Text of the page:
In the first part of the Rise of Product Developers series, we explored how Product Developers focus on the domain and users’ problems to build a product. The true value developers bring lies in their critical assessment of what and how they’re building. This approach has always been essential, but it’s become more clear now than ever as AI’s capacity to generate code continues to advance. Because of this mindset, Product Developers refer to Product Backlog Items as hypotheses.
In a Product Backlog Refinement Workshop, a conversation unfolds between the Product Developers and a Product Manager:
Product Manager: “We need pagination.”
Product Developers: “What problem are we trying to solve?”
Product Manager: “The page loads too slowly, and I think we’re losing users because of that.”
Product Developer 1: “I can look at how many people are leaving the page without doing anything.”
Product Developer 2: “Could we simplify the process by showing only recent events?”
If they decide to investigate the first idea, they’ll need observability within the product. Observability has increasingly become a high-priority feature, which is an overarching strategy that encompasses various aspects such as instrumentation (product feature that allows monitor and measuring behavior) and testability (making sure that the designs are friendly to effective testing). Enhanced observability equips Product Developers with the means to accurately evaluate both the value and functionality of the product. As the series continues, we will explore how they also depend on observability to retain knowledge.
The responsibility of requirements discovery is not exlusive to certain roles. Product Developers clearly play crucial roles in this process.
Product Manager: “That’s true, but a user has said they’ll pay a million dollars if we implement pagination.”
Product Developers: “Is it worth adding complexity for that? Could we determine if displaying only recent events would satisfy them?”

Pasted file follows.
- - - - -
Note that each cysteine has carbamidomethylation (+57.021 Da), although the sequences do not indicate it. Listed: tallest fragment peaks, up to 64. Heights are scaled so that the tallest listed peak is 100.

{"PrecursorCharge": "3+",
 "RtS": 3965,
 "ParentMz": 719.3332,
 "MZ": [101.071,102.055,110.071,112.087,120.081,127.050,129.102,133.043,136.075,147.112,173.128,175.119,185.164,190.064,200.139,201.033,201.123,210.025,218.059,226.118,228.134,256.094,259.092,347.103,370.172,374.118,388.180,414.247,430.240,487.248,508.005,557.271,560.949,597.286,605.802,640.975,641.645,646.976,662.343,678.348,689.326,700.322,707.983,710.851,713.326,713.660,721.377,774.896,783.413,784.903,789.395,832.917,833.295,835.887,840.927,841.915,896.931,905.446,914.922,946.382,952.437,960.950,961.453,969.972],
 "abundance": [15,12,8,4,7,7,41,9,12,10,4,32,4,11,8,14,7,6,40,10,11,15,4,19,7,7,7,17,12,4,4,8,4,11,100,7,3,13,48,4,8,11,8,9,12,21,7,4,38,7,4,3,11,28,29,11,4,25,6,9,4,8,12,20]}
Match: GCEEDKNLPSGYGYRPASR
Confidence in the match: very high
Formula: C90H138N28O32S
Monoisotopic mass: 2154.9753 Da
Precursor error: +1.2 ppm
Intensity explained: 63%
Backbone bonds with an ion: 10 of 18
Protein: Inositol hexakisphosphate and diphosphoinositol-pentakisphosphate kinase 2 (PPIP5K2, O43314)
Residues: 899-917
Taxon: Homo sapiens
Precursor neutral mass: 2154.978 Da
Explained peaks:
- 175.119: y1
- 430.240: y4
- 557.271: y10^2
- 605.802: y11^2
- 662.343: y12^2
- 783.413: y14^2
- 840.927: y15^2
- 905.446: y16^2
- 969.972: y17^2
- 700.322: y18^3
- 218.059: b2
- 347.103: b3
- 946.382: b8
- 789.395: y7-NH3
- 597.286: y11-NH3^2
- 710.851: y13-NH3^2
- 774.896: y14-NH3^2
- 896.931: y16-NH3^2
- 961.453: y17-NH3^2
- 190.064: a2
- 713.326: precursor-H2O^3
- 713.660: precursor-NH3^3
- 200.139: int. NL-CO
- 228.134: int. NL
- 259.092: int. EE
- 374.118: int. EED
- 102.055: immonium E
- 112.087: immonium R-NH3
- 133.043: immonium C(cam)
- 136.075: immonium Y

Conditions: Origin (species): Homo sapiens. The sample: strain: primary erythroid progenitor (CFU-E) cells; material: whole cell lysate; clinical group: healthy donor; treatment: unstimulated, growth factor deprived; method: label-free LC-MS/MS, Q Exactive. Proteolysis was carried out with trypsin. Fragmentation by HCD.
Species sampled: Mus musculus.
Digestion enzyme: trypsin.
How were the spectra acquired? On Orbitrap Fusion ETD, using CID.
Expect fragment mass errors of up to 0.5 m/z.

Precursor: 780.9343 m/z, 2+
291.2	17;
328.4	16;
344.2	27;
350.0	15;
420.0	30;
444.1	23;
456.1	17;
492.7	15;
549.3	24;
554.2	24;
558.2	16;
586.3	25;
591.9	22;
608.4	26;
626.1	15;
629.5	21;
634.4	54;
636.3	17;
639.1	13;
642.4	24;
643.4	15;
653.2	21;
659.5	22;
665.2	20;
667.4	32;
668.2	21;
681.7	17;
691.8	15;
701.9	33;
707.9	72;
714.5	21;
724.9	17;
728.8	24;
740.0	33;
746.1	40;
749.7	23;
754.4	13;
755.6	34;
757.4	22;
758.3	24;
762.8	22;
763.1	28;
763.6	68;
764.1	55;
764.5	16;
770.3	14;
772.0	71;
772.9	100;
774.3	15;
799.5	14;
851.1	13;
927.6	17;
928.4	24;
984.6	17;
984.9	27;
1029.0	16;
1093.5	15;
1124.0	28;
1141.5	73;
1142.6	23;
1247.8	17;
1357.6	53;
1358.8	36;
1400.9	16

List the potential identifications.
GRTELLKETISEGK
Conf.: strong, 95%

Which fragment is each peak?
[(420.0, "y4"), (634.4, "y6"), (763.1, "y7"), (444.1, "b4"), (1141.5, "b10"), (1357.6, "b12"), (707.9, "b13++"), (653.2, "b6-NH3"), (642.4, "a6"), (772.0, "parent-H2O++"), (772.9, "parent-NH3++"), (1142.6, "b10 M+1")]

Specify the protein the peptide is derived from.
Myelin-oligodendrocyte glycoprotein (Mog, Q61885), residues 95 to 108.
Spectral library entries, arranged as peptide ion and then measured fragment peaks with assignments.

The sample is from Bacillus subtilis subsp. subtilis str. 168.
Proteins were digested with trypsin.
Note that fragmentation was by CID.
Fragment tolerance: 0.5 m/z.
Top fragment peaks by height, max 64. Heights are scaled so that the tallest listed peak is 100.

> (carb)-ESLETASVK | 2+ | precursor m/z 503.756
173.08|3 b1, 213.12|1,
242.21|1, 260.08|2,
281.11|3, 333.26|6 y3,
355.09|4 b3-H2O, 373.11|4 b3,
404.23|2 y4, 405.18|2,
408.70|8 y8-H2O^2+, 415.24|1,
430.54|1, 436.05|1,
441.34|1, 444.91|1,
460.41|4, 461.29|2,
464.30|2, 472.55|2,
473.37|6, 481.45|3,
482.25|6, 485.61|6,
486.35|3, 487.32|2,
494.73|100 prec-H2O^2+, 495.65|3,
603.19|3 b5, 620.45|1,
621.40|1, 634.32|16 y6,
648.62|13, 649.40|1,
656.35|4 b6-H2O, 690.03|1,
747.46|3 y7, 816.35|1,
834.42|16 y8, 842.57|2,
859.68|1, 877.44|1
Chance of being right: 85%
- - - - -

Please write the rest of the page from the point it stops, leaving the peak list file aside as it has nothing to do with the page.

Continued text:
Product Developers: (to the Product Owner) “Why are we fine-tuning the UI now? We haven’t had many users yet.”
Product Owner: “This user is the key to attracting more users. We need to ensure they’re satisfied.”
Product Manager: “Perhaps showing only recent events might work.”
Product Developers: “Can you give us an example?”
User: “Sure, for instance, show only the 5 most recent events if there are many.”
Product Developers: “Like this?”
Scenario: Show only recent events when there are too many past events Given there were 3 events 3 days ago And there were 3 events 2 days ago And there were 3 events 1 day ago Then I should see only 5 recent events within 2 days in the past event list
User: “Yes, that looks good.”
Using techniques like Specification by Example, Product Developers and users bridge the communication gap with less ambiguity. If also helps them to define the scope of the work critically.
Product Developer 1: “We should generalize this functionality because more listing requirements will likely emerge.”
Product Developer 2: “YAGNI, let’s keep it simple for now.”
Product Developer 3: “How do we know we are done?”
Product Developer 1: “We write the test first.”
Product Developer 2: “And we also test later to uncover unexpected side effects and bugs.” (try to prove what we did is wrong)
While the world marvels at AI’s ability to pass the Turing Test, Product Developers understand the challenges it poses for passing Regression Tests in product maintenance.
In traditional organizations, the worth of an initiative is justified through logical reasoning and often isn’t questioned. However, even logically sound ideas need to be treated as hypotheses, given the variables of feasibility, the impact on the existing product, and the actual outcome.
Product Developers not only play a role in implementation and maintenance but also shoulder the responsibility of critically evaluating and validating assumptions while preserving key knowledge. An integral part of their contribution is the continuous improvement of their process through their critical thinking skills. However, this trait of constantly refining processes isn’t unique to them alone, which is why it wasn’t highlighted in the examples.
By fostering informed decision-making within the organization, Product Developers play a pivotal role in ensuring the success of the products they develop. In practice, validation and knowledge preservation often go hand-in-hand. In the next installment of this series, we’ll delve deeper into another crucial aspect of Product Developers’ accountability: learning and preservation.